Video: How to Make a Dubbing Loop


Last Year, we launched a new series of videos called “One-Minute Fly-Tying Tips and Techniques” from Tim Flagler of Tightline Productions. Each video will teach a single tying skill, from the most basic to the advanced. Ultimately, the series will serve as a sort of encyclopedia of tying skills that will be a valuable resource for anyone who sits down at a vise to create a fly.

A great way to make a buggy body for a nymph or streamer pattern is to apply the dubbing with a dubbing loop. In this great video, Tim shows you exactly how to create the loop, how to hold it open while you insert the dubbing, and then how to spin the loop into a dubbing noodle that’s easy to wrap around the hook shank. It’s a cool technique that you can use on many patterns.

Click here for all One-Minute Fly-Tying Tips and Techniques videos.

2 thoughts on “Video: How to Make a Dubbing Loop”

  1. Tim,

    I agree with all your steps in preparing the loop, inserting dubbing and using a tagged clip. However, there is no “always right” way to twist the loop as you instruct in your video. And twisting the dubbing loop only initially and then wrapping without any further twisting of the clip is also not always the way to go. It depends upon the effect you want. One way to get the tightest dubbing is to twist the loop CCW initially. Then, the loop tightens one turn for each wrap on the hook shank and the dubbing becomes increasingly corded as you wrap. If you want a consistent cording, you actually need to intermitently relax your grip on the clip tag to allow it to spin one turn CW with each wrap. With twisting the loop CW to start as you show, the dubbing loop untwists one turn for each wrap around the hook shank. You can see this in your video as the dubbing starts quite corded and becomes looser as you wrap up the shank. You may desire this for a nymph or emerger. So if you want always corded, twist CCW initially and compensate as you wrap to get the effect you want. If you want to start tight and loosen as you go forward twist CW initially. Of course, you can also get consistent cording by twisting CW to start as you portray and then twisting the clip one turn CCW for each turn you wrap. I find this harder for me to do than my first method.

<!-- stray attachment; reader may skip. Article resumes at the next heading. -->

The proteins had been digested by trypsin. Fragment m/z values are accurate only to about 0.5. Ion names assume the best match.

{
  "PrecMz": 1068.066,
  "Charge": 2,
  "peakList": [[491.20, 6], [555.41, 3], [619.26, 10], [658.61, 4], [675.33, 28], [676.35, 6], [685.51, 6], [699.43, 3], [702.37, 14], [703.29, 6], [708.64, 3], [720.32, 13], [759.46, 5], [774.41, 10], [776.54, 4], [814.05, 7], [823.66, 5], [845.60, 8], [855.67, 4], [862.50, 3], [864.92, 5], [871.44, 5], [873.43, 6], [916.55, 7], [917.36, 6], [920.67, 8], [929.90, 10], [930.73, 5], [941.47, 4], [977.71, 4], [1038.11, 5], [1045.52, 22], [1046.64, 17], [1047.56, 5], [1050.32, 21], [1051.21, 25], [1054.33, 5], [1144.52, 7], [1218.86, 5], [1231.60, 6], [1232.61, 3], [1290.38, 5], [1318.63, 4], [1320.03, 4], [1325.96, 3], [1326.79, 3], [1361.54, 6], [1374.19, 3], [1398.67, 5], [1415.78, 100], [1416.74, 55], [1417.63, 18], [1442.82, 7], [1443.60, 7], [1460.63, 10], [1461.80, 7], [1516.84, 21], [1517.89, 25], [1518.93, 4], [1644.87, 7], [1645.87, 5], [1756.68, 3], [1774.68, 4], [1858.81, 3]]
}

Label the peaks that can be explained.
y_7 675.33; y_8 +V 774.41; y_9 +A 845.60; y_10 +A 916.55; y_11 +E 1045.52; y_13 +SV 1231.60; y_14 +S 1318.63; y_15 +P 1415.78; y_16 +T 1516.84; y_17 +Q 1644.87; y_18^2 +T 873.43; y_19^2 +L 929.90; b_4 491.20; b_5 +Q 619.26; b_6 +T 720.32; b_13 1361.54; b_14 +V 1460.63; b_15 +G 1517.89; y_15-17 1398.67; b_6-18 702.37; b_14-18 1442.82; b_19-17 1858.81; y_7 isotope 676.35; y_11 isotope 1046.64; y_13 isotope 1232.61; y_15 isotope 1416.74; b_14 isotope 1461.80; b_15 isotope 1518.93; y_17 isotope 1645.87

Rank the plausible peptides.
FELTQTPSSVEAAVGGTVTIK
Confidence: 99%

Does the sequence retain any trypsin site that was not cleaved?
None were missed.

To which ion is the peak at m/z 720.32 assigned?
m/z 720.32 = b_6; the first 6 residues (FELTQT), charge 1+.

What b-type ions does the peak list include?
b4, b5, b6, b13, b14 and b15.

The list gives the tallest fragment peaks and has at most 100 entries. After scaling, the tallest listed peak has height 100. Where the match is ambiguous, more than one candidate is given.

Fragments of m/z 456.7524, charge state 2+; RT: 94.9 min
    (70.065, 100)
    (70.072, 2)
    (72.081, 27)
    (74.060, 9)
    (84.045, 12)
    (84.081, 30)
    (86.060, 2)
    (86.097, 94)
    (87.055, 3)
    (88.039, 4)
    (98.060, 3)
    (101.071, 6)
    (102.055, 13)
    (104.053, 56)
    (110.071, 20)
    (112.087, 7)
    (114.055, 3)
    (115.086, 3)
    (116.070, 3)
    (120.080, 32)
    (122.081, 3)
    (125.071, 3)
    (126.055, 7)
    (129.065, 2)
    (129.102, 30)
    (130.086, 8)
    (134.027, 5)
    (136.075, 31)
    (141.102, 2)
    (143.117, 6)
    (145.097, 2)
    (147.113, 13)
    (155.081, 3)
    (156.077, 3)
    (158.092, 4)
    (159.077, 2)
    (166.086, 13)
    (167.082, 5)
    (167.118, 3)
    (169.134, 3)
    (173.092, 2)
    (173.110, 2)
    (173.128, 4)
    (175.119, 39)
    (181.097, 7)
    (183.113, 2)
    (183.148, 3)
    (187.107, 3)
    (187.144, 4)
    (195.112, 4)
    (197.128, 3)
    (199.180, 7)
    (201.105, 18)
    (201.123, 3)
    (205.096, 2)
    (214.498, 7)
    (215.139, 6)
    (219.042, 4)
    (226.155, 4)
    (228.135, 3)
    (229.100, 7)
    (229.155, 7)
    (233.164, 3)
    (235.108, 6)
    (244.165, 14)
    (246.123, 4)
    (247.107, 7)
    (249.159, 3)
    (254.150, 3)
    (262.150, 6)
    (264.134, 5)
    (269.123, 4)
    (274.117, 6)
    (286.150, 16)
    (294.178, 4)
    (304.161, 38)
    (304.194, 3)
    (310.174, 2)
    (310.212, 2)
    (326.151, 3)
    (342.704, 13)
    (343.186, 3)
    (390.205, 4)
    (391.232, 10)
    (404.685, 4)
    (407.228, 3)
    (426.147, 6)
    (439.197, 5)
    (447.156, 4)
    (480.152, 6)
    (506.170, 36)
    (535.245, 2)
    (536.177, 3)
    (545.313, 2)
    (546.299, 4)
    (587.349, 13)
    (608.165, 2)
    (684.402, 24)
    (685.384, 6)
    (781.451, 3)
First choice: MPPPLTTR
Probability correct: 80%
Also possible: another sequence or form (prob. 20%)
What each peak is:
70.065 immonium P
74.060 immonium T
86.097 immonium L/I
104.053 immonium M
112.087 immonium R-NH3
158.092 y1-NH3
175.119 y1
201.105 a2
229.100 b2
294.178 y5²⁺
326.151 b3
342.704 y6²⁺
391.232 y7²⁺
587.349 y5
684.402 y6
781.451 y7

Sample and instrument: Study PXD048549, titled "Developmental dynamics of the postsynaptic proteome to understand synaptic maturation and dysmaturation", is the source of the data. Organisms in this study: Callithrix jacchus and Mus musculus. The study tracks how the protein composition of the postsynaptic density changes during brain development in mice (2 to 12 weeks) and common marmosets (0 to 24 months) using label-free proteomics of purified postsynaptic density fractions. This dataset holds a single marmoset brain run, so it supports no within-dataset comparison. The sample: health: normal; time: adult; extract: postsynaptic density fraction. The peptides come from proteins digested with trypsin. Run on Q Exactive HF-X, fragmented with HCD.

Your friend with the twisted mind,
    Bill

Leave a Reply

Your email address will not be published. Required fields are marked *